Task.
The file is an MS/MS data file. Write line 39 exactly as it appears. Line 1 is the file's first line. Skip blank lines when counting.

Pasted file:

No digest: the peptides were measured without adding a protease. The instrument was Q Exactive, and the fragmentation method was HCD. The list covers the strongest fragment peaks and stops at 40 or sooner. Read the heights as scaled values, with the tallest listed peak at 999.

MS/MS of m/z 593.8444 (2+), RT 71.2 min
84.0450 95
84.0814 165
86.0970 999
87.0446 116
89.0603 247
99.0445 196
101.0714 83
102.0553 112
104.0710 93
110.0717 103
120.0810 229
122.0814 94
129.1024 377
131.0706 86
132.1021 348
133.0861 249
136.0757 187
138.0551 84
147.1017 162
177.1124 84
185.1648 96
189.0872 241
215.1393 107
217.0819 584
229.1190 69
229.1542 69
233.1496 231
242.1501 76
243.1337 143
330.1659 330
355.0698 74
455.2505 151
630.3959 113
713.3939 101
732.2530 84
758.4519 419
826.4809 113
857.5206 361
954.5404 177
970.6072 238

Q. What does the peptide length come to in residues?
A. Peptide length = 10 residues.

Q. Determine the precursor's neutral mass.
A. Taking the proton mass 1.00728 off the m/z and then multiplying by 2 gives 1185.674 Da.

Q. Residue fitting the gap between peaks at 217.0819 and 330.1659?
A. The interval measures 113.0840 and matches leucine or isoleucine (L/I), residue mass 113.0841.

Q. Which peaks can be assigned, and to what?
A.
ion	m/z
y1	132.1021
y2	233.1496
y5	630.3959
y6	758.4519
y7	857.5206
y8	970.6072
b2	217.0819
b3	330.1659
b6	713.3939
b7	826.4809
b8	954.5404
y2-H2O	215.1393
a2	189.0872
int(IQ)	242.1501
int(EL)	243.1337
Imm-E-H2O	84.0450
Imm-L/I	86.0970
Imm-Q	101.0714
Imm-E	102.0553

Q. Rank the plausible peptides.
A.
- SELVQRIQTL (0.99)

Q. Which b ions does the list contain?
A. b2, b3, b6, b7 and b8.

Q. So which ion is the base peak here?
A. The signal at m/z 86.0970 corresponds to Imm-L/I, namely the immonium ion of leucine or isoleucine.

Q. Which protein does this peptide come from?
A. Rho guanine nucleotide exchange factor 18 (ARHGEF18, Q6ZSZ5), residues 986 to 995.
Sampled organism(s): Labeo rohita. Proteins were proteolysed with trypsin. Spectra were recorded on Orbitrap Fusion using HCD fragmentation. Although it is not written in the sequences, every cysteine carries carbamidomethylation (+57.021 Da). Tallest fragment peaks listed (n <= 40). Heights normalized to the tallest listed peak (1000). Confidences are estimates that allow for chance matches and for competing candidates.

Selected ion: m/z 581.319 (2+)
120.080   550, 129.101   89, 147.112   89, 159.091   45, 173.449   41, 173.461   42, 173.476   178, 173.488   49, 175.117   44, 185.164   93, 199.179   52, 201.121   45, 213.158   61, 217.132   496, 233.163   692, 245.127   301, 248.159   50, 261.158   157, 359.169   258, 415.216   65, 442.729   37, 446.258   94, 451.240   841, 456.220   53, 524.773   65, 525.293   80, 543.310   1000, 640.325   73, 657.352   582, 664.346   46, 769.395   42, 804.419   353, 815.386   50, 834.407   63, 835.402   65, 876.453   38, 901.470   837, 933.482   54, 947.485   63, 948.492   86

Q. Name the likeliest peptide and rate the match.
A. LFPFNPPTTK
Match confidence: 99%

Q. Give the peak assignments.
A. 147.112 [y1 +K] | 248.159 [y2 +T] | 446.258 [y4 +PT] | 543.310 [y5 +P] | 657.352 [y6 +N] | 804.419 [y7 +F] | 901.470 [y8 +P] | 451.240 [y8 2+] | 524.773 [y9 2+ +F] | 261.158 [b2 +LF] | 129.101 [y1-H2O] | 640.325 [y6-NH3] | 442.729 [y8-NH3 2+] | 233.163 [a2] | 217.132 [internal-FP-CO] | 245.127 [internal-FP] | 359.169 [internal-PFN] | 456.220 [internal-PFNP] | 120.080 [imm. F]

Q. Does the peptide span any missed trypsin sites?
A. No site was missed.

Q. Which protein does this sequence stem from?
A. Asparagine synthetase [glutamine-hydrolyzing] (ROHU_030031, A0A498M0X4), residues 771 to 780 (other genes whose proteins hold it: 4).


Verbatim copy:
826.4809 113